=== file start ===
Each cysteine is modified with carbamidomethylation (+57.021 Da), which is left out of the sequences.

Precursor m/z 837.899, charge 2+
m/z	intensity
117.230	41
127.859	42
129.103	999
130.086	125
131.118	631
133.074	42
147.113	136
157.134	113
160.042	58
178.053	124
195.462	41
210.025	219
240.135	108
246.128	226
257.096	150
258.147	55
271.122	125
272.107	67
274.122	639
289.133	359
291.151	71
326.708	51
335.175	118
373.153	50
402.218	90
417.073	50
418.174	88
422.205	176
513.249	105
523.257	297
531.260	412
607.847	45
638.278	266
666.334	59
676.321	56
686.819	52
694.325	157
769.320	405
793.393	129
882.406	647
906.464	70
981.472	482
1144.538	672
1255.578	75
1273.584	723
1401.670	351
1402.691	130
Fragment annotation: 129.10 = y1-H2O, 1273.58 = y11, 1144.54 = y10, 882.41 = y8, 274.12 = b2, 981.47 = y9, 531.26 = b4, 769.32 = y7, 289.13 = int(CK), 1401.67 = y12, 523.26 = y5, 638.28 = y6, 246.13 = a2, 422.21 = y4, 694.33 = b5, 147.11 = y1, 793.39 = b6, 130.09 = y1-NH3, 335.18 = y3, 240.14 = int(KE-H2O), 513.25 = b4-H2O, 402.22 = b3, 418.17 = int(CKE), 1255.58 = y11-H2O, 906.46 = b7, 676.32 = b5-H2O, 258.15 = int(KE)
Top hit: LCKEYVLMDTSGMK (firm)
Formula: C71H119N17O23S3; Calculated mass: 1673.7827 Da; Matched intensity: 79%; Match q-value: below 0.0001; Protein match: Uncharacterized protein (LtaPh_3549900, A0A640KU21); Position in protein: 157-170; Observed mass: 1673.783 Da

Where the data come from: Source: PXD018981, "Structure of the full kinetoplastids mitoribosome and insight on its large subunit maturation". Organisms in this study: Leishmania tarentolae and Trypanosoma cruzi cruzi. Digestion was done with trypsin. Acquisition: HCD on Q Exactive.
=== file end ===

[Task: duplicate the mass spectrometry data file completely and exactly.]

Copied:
Each cysteine is modified with carbamidomethylation (+57.021 Da), which is left out of the sequences.

Precursor m/z 837.899, charge 2+
m/z	intensity
117.230	41
127.859	42
129.103	999
130.086	125
131.118	631
133.074	42
147.113	136
157.134	113
160.042	58
178.053	124
195.462	41
210.025	219
240.135	108
246.128	226
257.096	150
258.147	55
271.122	125
272.107	67
274.122	639
289.133	359
291.151	71
326.708	51
335.175	118
373.153	50
402.218	90
417.073	50
418.174	88
422.205	176
513.249	105
523.257	297
531.260	412
607.847	45
638.278	266
666.334	59
676.321	56
686.819	52
694.325	157
769.320	405
793.393	129
882.406	647
906.464	70
981.472	482
1144.538	672
1255.578	75
1273.584	723
1401.670	351
1402.691	130
Fragment annotation: 129.10 = y1-H2O, 1273.58 = y11, 1144.54 = y10, 882.41 = y8, 274.12 = b2, 981.47 = y9, 531.26 = b4, 769.32 = y7, 289.13 = int(CK), 1401.67 = y12, 523.26 = y5, 638.28 = y6, 246.13 = a2, 422.21 = y4, 694.33 = b5, 147.11 = y1, 793.39 = b6, 130.09 = y1-NH3, 335.18 = y3, 240.14 = int(KE-H2O), 513.25 = b4-H2O, 402.22 = b3, 418.17 = int(CKE), 1255.58 = y11-H2O, 906.46 = b7, 676.32 = b5-H2O, 258.15 = int(KE)
Top hit: LCKEYVLMDTSGMK (firm)
Formula: C71H119N17O23S3; Calculated mass: 1673.7827 Da; Matched intensity: 79%; Match q-value: below 0.0001; Protein match: Uncharacterized protein (LtaPh_3549900, A0A640KU21); Position in protein: 157-170; Observed mass: 1673.783 Da

Where the data come from: Source: PXD018981, "Structure of the full kinetoplastids mitoribosome and insight on its large subunit maturation". Organisms in this study: Leishmania tarentolae and Trypanosoma cruzi cruzi. Digestion was done with trypsin. Acquisition: HCD on Q Exactive.